DETROIT – A rather sizable storm passed us safely to the south on Monday, with no real impact on our weather.
The next one is on the way -- it’ll also pass to our south, but with a bit more impact for us. I’ll get to that in a moment but, first, some clearing took place Monday night, and that means we should get some sunshine on our Tuesday (in fact, we’ll get more sun than I expected yesterday, as today’s clouds now appear to be more of the high, thin variety, although the Thumb will likely have more clouds than the rest of us).
Highs should approach freezing (32 degrees, 0 degrees Celsius), with a northwest wind becoming northeast at 5 to 10 mph.
Today’s sunrise is at 7:55 a.m., and today’s sunset is at 5:02 p.m.
Increasing and thickening clouds Tuesday night, with lows in the mid 20s (-5 to -4 degrees Celsius). Northeast wind at 5 to 10 mph.
Cloudy on Wednesday, with some flurries or light snow developing midday. Highs in the mid 30s (1 to 2 degrees Celsius).
Wednesday night is when that big developing storm passes to our south and turns northeast, where it will become a highly disruptive storm from Washington, D.C. through Boston. For us, light snow is most likely across the southeastern part of our area -- I’m talking eastern Monroe County up through the Grosse Pointes -- accumulations look to be an inch or less, which is truly no big deal.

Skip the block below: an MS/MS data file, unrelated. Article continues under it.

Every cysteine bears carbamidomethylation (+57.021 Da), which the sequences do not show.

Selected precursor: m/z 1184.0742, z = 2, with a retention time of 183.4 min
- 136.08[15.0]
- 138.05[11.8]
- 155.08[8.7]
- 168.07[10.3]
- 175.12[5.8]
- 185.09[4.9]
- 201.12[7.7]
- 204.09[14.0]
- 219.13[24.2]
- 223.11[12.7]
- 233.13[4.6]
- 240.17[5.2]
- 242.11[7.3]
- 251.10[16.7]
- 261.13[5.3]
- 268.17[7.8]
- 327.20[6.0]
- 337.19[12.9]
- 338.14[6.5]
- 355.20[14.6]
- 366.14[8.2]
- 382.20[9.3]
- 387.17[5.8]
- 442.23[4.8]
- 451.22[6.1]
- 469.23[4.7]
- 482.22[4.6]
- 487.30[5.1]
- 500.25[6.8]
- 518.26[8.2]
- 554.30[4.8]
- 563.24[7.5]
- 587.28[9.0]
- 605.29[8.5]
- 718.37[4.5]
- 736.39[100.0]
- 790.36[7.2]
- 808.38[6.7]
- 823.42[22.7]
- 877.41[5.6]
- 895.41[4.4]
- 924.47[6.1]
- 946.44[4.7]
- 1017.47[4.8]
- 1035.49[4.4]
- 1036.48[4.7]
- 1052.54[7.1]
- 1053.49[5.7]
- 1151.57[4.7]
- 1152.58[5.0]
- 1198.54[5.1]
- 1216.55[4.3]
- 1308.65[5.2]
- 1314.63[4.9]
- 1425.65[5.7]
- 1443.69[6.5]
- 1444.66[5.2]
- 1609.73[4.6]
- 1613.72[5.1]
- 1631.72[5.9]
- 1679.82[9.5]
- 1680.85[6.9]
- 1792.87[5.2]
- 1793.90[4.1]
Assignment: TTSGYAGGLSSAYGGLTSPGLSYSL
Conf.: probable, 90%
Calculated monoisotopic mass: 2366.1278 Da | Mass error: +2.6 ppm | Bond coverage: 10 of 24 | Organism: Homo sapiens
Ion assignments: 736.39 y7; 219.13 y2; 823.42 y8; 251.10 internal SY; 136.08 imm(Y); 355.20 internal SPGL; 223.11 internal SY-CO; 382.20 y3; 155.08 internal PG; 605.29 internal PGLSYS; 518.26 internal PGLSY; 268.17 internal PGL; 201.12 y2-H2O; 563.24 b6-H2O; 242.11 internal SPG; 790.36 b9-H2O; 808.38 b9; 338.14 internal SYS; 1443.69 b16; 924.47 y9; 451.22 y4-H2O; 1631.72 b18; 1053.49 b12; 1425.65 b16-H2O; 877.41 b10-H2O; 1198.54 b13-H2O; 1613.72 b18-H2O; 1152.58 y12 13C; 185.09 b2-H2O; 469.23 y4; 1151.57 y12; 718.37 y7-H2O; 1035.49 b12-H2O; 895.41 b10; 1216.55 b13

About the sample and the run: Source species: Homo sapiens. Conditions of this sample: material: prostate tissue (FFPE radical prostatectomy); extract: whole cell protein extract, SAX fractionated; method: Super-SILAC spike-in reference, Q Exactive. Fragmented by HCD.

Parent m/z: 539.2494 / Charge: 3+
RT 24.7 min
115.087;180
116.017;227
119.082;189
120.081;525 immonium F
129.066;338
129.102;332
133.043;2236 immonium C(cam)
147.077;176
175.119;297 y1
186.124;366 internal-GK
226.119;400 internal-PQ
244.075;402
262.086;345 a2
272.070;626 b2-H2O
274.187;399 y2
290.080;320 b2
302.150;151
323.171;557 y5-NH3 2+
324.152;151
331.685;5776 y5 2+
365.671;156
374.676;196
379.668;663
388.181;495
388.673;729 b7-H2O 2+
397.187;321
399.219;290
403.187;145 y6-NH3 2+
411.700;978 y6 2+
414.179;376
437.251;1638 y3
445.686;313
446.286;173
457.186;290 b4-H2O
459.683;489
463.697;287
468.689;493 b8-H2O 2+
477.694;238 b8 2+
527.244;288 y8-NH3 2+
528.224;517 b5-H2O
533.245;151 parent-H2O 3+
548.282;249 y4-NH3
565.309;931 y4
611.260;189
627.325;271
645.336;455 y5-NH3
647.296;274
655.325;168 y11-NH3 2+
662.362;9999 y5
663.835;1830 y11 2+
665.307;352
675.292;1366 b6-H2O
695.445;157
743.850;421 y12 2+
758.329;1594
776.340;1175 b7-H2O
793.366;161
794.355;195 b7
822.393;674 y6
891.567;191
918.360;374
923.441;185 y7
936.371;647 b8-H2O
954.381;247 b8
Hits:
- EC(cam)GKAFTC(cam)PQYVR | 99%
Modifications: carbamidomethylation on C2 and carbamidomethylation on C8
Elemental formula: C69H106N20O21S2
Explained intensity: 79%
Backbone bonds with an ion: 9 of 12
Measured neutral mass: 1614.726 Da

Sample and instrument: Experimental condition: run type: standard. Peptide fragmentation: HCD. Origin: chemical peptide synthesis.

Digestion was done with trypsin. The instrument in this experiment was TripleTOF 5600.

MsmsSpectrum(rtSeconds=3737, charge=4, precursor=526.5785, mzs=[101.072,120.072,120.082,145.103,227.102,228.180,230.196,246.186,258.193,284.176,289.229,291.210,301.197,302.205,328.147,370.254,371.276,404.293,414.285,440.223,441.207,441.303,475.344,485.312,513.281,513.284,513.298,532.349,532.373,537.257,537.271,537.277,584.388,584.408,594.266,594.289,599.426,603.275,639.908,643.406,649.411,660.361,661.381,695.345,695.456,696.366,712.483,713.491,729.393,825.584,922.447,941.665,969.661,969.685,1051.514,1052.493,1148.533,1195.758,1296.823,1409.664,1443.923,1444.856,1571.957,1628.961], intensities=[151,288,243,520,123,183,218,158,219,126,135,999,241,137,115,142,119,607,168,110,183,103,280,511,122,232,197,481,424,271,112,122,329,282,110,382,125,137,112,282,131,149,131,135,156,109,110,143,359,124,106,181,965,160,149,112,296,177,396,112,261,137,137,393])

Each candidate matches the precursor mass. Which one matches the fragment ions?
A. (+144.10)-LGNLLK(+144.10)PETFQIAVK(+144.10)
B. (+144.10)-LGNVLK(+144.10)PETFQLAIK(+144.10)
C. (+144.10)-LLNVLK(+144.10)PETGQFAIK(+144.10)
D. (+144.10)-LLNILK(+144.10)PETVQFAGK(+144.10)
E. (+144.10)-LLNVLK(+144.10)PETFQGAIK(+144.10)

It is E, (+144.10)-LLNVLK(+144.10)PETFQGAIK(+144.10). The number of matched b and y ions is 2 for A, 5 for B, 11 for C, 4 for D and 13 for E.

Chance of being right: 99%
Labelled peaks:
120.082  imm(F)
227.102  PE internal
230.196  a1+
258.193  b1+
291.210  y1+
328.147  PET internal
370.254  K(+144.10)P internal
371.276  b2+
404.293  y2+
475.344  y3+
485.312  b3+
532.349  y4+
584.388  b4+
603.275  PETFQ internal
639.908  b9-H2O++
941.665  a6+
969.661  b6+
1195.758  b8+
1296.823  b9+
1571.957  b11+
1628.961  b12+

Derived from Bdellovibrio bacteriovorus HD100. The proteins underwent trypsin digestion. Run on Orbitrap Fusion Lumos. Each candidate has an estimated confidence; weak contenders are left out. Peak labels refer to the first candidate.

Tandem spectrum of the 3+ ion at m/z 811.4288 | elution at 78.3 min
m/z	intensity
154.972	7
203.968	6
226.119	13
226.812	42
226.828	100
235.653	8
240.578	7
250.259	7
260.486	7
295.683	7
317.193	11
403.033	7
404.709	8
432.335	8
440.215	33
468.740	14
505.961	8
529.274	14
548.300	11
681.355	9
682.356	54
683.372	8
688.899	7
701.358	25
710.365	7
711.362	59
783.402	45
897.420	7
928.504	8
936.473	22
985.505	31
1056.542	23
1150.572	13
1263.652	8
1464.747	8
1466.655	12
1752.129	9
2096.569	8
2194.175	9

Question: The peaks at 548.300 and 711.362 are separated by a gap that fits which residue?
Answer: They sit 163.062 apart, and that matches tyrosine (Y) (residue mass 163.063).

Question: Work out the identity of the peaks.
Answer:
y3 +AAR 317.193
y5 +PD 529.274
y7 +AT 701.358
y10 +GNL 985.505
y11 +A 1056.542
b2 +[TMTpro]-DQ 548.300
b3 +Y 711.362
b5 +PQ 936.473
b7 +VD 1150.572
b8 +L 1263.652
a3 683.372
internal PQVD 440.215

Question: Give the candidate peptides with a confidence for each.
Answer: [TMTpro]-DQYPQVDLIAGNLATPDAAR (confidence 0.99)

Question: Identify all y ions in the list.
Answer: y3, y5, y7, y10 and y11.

The snow should easily end well before dawn Thursday, with lows in the mid 20s (-3 degrees Celsius).
Cloudy on Thursday, with highs in the mid 30s (1 degree Celsius). Mostly cloudy Thursday night, with lows in the mid 20s (-5 to -4 degrees Celsius).
With a bit of luck, we salvage the end of the work week with some sunshine -- let’s call it partly cloudy for part of the day on Friday. Highs in the upper 30s (3 to 4 degrees Celsius).
It still appears that a very weak cold front will cross the state on Saturday, with a light rain or snow shower possible. Highs near 40 degrees (4 to 5 degrees Celsius).
Sunday looks dry, albeit with mostly cloudy skies. Highs again near 40 degrees (4 to 5 degrees Celsius).
I’ve spent some time on the long range computer models this morning, and see some intriguing trends for Christmas. It appears that a stronger cold front will approach Festivus (Wednesday) night, and generate rain showers ahead of it. Those showers should end around dawn on Christmas Eve Day, and here’s where it gets interesting: a potent upper level trough of low pressure will follow on Christmas Eve, and possibly generate some light snow! So it’s possible that we could wake up Christmas morning with a dusting of snow on the ground!
Christmas Day itself could have a few snow showers, and it’ll be cold -- with highs in the upper 20s to near 30 degrees (-2 to -1 degree Celsius), with a brisk wind making it feel a lot colder. But how benevolent would it be, after the year we’ve had, to get some Christmas Eve snow.
Obviously, this is VERY preliminary nine-to-ten days away, and this could change. But I was so excited about at least the possibilities that I had to share it with you! Fingers crossed!